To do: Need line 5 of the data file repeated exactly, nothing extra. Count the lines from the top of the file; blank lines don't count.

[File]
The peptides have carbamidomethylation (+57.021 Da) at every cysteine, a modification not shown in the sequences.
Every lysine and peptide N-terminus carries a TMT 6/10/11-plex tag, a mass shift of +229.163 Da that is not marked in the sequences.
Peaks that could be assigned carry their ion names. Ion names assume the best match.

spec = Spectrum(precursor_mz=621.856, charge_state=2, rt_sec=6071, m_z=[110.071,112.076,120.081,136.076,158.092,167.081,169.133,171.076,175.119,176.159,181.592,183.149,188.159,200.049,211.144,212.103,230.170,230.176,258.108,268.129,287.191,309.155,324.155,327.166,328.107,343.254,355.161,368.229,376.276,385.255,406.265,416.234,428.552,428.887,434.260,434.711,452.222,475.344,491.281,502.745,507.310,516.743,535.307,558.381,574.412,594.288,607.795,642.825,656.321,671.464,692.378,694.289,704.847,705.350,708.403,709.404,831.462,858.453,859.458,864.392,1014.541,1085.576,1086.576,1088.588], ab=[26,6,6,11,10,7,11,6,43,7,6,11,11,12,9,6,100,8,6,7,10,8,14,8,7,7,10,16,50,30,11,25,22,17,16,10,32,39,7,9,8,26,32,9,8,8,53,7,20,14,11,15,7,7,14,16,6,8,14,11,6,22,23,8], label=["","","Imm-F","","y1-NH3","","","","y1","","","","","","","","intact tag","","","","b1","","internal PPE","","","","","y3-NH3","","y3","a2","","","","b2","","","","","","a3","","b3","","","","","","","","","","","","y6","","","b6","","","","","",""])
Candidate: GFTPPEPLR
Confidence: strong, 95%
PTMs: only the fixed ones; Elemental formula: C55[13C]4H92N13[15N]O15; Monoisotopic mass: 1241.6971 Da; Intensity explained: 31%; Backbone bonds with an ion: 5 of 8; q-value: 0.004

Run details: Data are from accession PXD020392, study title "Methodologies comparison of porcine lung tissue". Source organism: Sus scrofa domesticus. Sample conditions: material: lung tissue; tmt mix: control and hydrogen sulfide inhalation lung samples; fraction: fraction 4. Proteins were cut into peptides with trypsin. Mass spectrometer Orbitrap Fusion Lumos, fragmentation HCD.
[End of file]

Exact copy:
Candidate: GFTPPEPLR